But the BCA allows for a choice when it comes to the means of complying with the Performance Requirements.

The BCA outlines three options to develop a building solution:

  • Using a Deemed-to-Satisfy Solution,
  • Using a Performance Solution, or
  • Using a combination of Performance Solutions and Deemed-to-Satisfy Solutions.

These approaches are presented as Compliance Solutions. They are used to satisfy the Performance Requirements.

It’s important to highlight that each of the above-mentioned pathways is equally valid.

Here is a useful chart to help you understand how to comply with the NCC:

Image source: How to comply with the NCC


Let’s look at each of the compliance solutions.

Using A Deemed-To-Satisfy Solution

Deemed to Satisfy (DTS) provisions are prescribed requirements contained in the BCA. Prescriptive requirements mean – if you follow them, your construction will automatically comply with the Performance Requirements.

These requirements relate to materials, design factors, products, construction and installation methods. However, it is not mandatory that you comply with Deemed-to-Satisfy provisions if you come up with other options to achieve the performance requirements.

Using A Performance Solution

When a solution differs in whole or in part from the Deemed-to-Satisfy provisions, it’s called a Performance Solution. It is unique for each situation.

The goal of practicing a Performance Solution is to provide flexibility of adopting innovative approaches when planning and constructing a building.

Note that even in case alternative solutions are developed, it’s mandatory to achieve compliance with the BCA.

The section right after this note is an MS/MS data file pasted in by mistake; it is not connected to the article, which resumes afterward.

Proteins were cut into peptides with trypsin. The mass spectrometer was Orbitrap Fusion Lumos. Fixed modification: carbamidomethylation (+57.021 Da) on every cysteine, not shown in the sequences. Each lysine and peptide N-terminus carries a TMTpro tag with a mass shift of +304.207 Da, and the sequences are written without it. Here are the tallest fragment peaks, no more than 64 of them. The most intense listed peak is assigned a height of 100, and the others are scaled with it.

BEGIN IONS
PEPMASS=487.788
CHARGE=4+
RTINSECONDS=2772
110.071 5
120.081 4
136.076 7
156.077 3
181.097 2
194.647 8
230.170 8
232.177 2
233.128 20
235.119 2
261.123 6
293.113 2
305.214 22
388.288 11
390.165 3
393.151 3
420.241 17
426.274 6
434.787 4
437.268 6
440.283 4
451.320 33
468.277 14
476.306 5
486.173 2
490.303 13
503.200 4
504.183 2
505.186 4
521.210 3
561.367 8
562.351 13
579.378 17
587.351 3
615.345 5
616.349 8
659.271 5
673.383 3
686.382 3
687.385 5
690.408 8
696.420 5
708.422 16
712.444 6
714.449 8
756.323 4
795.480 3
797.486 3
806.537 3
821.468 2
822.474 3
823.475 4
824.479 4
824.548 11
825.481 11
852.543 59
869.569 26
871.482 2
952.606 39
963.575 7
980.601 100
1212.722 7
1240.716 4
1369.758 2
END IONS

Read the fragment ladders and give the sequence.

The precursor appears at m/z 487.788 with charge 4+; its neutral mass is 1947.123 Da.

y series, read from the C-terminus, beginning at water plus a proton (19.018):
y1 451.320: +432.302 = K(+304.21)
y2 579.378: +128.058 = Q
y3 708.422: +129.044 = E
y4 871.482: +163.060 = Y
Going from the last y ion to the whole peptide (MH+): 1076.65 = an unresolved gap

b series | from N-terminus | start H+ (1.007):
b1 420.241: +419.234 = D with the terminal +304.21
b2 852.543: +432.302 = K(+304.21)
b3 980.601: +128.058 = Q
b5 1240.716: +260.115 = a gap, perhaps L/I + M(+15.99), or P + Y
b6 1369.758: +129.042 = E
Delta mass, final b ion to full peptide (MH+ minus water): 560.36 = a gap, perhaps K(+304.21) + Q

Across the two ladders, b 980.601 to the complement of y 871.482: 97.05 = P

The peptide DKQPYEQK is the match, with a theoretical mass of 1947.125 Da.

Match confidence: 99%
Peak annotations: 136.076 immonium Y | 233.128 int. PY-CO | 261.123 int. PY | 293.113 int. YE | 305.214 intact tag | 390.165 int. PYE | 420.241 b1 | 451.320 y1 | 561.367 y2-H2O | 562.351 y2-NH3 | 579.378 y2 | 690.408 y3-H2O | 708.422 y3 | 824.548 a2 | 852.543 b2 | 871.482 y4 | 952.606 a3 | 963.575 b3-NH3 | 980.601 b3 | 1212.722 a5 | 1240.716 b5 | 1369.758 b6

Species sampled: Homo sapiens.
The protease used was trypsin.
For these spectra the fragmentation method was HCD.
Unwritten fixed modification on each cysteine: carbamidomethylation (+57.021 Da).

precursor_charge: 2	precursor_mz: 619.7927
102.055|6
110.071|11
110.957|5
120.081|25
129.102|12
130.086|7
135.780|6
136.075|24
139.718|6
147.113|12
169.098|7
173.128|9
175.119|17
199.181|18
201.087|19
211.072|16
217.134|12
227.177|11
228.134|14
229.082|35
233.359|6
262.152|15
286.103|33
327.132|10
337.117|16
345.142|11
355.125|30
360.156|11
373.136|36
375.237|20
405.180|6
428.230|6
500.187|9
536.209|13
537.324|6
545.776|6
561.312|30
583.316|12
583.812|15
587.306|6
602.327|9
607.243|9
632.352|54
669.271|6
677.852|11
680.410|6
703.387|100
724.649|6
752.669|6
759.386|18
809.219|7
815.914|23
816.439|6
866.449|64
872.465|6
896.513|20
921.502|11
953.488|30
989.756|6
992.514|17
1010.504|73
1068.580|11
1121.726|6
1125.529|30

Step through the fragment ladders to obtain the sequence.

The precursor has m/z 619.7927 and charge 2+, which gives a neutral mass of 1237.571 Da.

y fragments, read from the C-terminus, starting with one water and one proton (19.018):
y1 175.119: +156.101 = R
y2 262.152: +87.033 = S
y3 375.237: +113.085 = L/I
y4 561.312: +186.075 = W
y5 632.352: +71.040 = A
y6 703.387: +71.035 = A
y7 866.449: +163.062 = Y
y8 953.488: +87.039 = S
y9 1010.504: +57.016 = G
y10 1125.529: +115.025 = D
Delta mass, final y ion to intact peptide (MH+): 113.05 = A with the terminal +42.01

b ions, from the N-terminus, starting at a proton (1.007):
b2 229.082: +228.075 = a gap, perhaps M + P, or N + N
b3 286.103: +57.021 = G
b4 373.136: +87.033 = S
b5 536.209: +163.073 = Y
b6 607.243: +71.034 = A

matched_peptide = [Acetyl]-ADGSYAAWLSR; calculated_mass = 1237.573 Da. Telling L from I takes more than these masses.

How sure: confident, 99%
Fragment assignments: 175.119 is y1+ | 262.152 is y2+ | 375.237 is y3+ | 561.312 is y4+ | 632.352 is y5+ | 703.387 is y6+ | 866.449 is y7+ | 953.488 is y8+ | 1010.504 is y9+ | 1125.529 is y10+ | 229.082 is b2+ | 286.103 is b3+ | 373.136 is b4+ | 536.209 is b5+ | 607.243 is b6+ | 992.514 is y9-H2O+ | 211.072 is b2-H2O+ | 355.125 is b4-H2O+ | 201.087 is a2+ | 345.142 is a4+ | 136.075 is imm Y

Certain materials on the ABCB website can help you ease the process of formulating both simple and complex performance solutions. You can check out the following document for reference: National Construction Code: Developing Performance Solutions.

Using A Combination Of Solutions

Here is an example of using a combination of a Performance Solution and a Deemed-to-Satisfy Solution.

In a school building, a combination solution might use Performance Solutions for issues to do with fire safety while Deemed-to-Satisfy Solutions could be used for sanitary facilities and energy efficiency. (Source: How to Comply with the NCC)

Applying Assessment Methods

Let us emphasize again: each building practitioner has the freedom to develop a solution different from the Deemed-to-Satisfy Solution. That’s why, when choosing this pathway, you should also use an appropriate Assessment Method to successfully demonstrate that the performance requirement will be achieved.

The following four Assessment Methods are used to find out whether a building complies with the performance requirements:

  • Evidence of Suitability;
  • A Verification Method;
  • Expert Judgement;
  • Comparison with the Deemed-to-Satisfy Provisions.

Learn how to comply with the NCC with this four-page, easy-to-follow guide: How to comply with the NCC.

By the way, quantification of the NCC’s Performance Requirements will be a major part of NCC 2019 – this means that measuring and improving the productivity of building processes and outcomes are major goals in the industry.